The law clerkship – an insight for a school-leaver

Tom Gerrits

For those excitedly anticipating the beginning of their legal studies, you might be surprised that the law degree is a relatively recent invention. Law was once taught as an apprenticeship, much like a trade.

While the academic study of law has today become crucial (read: you can’t become a lawyer without it), the professional and practical training of lawyers remains very important.

Clerkships and other practical legal training has emerged as an important way of:

  • learning about different areas of law from a practical perspective with “on the job” experience;
  • trying out different and varied workplaces, teams and people to investigate your suitability and preferences; and
  • law firms observing and assessing their potential future recruits.

It is important to note at this point that while law clerkships can be (and very often are) fiercely competitive to obtain, they do not represent the only (or even necessarily the best) avenue of developing a career in the law.

Other options to gain the critical professional and practical experience of the law include:

  • volunteering in a legal or administrative capacity at a community legal centre that provides legal advice (often pro-bono or at a reduced fee) to various groups or the community-at-large;
  • becoming an associate to a judge or a member of a tribunal and assisting in their legal research or administrative duties;
  • performing legal research for a barrister or an academic;
  • working with non-government organisations that have a legal focus in their work;
  • assisting the legal section of a company or government department; and
  • taking part in mooting or other legal competitions (an opportunity readily available through the Flinders Law Students’ Association).

If you are set on taking part in a law clerkship, be aware that applications, interviews and placement periods can be strictly enforced. You should check with the firms and state law societies where you hope to one day clerk. A great place to start in South Australia is the Law Society of South Australia – there is a similar organisation in each Australian state or territory (don’t worry, you can worry more about this in the later years of your law degree).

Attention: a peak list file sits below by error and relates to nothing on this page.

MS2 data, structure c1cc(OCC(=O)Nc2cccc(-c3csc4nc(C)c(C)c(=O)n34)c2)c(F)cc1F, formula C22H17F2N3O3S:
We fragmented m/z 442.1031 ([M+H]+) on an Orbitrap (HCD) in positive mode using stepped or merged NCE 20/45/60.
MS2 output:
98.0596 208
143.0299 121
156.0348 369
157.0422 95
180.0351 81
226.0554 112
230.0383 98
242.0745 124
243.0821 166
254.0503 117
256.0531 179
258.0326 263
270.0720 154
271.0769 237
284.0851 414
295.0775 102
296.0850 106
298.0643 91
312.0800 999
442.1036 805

Law students that do take part in law clerkships will encounter a variety of opportunities and experiences including:

  • meeting with clients;
  • attending (and even appearing in) court;
  • performing legal research and conducting statutory interpretation;
  • assisting in business development for the firm; and
  • generally assisting around the law office.

From personal experience on clerkships I have encountered opportunities to:

  • make an application for leave to appear in court before a judge;
  • write a legal opinion on how US federal law could impact on a dispute in South Australia;
  • fly interstate to meet clients;
  • attend business development and client networking events in interesting places around town;
  • draft documents and correspondence for clients, government departments, other lawyers; and
  • experience a varied raft of legal work and working styles.

Being involved in a law clerkship can be exhilarating, laborious, fascinating, exhausting, challenging and interesting experience – often all at the same time. The trick is to seize the opportunity of a clerkship as an insight into the law and realise that there is always more to learn.
Those aspiring to a career in the law might choose to complete one (or many) clerkships during the later years of their law degree. However, remember, there are many ways to excel in the law and a clerkship is but one of them.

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